Agreed. Dyson is a true innovator. I bought a refurbished Dyson twelve years ago. It still runs like a tank. It has added a few improvements to newer models, but I just cannot justify the cost of buying a new one when the old one works great. Its blade less fan, and hand dryers are great as well.

Besides its vacuuming ability. I live how it is very easy to get to all parts of the vacuum channel to clear blocks, the aluminum handle, long hose, and long electrical cord.
post #44 of 69
Quote:
Originally Posted by Kibitzer View Post

Efforts to harass, harm, denigrate or intimidate federal jurors - whether prospective, present or past - may be violations of Title 18, U.S.C., Section 245. This who may be tempted to make such posts on this site - be forewarned.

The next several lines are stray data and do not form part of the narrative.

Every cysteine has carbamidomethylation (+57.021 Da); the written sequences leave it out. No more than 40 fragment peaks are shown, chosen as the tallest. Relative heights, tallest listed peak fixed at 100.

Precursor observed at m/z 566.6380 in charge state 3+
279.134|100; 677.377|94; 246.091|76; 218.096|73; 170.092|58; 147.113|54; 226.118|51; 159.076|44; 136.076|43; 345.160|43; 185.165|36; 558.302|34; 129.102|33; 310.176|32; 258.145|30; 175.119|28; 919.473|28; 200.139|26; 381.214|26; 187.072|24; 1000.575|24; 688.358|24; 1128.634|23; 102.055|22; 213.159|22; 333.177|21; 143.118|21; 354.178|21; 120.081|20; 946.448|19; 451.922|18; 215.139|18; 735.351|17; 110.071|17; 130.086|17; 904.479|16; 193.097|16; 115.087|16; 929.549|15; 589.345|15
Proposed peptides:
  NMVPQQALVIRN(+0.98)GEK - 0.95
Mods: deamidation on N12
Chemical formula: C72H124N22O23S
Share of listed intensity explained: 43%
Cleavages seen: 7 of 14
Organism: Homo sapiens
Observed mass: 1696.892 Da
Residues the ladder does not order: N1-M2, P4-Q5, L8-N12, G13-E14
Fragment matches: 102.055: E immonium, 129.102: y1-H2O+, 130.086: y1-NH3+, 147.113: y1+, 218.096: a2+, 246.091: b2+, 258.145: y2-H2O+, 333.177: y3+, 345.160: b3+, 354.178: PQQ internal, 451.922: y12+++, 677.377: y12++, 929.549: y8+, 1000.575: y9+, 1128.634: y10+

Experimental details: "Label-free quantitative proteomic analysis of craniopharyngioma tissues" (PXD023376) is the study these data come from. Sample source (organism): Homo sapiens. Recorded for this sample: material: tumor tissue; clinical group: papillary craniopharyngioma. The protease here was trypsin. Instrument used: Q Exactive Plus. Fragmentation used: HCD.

If Ms. Allen doesn't seek the limelight as Hogan did to spout flawed reasoning for the jury findings I don't think she'll have any problems at all. Why would she? Hogan's problems were of Hogan's making.
Edited by Gatorguy - 11/22/13 at 1:59pm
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post #45 of 69
Quote:
Originally Posted by rameshjha View Post

Jury verdicts in US are very often biased in favor of American companies. This happened in the SAP Oracle case as well. Eventually it gets appealed and the learned judge throws out the verdict.

 

I have four words for you:

 

Go buy a Nexus7

post #46 of 69
Quote:
Originally Posted by rameshjha View Post

Jury verdicts in US are very often biased in favor of American companies. This happened in the SAP Oracle case as well. Eventually it gets appealed and the learned judge throws out the verdict.

Why would the appeal matter? The appeal would still be within the United States system, and so poisoned by your alleged reasoning.

post #47 of 69
Quote:
Originally Posted by TBell View Post